I saw that mom and her little girl at the baggage claim. We exchanged smiles, then I gave her daughter a smile as well. It was a tough flight, for all of us. 

And none of that mattered any longer.

A four-year-old girl and a twenty-something shooter. 

What does a four-year-old’s tantrum have to do with a young man who carries a gun into a Walmart? Maybe nothing. Maybe a lot. 

What if that boy had learned that all people matter? 

Every child deserves to know that they are only one person in a whole world of people—and they don’t matter more than anyone else. 

What if that boy had understood that kindness is not an option? 

I wish that shooter had been treated kindly by everyone in his life, and I wish he had treated others with the kindness he had received. If that had been his past, would he ever have picked up that gun? 

What if that boy had learned that bad behavior is not going to produce the attention he desired? 

One of the common denominators in these young men who kill is that they are loners and feel isolated from most of the world. I wonder if he grew up rewarded for the good things he had done and received right discipline for the bad. All kids deserve strong, loving discipline. That is the attention they need.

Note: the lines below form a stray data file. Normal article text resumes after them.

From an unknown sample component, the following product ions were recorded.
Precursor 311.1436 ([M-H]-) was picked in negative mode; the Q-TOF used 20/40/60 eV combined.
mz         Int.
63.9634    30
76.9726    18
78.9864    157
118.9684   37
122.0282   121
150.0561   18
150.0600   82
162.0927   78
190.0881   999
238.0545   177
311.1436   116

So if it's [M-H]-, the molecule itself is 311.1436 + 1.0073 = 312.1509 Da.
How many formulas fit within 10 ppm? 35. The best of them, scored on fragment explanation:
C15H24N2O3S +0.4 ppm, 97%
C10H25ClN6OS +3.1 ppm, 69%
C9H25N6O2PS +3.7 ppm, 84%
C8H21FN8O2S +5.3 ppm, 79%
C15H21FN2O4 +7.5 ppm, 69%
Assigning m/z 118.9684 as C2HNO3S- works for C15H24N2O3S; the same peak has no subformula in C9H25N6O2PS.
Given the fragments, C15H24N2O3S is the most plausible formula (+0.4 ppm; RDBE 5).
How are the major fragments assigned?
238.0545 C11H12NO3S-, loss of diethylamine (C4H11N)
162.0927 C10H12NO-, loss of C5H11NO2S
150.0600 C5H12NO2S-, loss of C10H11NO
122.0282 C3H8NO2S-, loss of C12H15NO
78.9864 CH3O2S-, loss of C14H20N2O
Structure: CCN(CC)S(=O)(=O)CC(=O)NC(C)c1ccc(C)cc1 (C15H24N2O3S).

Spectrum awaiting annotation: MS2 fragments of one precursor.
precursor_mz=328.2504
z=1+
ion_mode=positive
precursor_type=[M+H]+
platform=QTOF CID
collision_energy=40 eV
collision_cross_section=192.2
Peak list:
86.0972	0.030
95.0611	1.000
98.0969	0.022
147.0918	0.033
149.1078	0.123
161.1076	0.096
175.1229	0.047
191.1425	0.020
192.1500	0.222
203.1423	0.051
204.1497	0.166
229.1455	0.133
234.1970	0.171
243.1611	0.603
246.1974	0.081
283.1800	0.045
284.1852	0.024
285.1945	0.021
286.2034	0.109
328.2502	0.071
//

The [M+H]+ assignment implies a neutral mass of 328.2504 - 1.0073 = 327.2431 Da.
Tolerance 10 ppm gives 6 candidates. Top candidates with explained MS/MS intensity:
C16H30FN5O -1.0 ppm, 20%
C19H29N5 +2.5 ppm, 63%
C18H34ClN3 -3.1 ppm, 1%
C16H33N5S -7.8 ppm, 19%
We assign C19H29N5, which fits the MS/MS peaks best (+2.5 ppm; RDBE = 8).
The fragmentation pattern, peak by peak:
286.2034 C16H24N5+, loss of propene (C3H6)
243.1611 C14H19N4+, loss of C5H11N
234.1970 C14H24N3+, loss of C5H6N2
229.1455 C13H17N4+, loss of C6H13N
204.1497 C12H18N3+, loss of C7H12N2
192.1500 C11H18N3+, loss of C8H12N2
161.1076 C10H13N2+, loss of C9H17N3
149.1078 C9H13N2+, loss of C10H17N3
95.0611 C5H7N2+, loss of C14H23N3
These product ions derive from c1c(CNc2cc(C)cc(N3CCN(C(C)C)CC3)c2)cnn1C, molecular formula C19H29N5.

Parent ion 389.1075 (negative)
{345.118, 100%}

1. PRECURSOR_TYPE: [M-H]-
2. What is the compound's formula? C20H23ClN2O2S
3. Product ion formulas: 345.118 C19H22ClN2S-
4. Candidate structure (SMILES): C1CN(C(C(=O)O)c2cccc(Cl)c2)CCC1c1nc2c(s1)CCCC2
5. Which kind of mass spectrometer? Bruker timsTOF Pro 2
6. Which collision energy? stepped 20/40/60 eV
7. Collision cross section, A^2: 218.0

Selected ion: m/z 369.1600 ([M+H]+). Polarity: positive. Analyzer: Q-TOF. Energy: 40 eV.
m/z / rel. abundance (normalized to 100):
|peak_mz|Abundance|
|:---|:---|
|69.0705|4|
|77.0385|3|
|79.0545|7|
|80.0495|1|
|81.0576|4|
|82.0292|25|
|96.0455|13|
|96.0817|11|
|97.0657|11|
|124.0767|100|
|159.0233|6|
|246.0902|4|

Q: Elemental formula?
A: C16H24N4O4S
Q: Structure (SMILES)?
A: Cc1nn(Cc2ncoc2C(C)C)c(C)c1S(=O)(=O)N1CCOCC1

Finally, what if that young man, and all of the people who’ve crossed that young man’s life, had chosen to put someone else first? 

Part of the reason I turned my head to look at that little girl was that I’d learned of the shooting right before I’d gotten on that plane. I’d been thinking about all the Christians who had probably crossed that young man’s path. 

Was he given a chance to know God? 

He lives close to me. What if I had seen him somewhere and missed that opportunity? 

Protected or Prepared? 

I don’t think we can truly prepare our kids for a mass shooting. 

Sadly, I don’t think we can protect our kids from hearing about one. 

But, we can teach our kids to treat the loners of this world with kindness. They have the power to make their world a better place, if they know they have the responsibility to do so. 

First Peter 3:15 is a lesson for our kids and ourselves: “But in your hearts honor Christ the Lord as holy, always being prepared to make a defense to anyone who asks you for a reason for the hope that is in you; yet do it with gentleness and respect.” 

We can’t protect them from life in this world, but we can prepare them to make this world a better place to live. 

It’s never too soon to teach our kids what God expects from them. They deserve to know the better way. 

Keep preparing them for that journey and they will be safe.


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Janet Denison

Janet Denison teaches others to live an authentic faith through her writing, speaking, and teaching ministry. She blogs weekly at and often at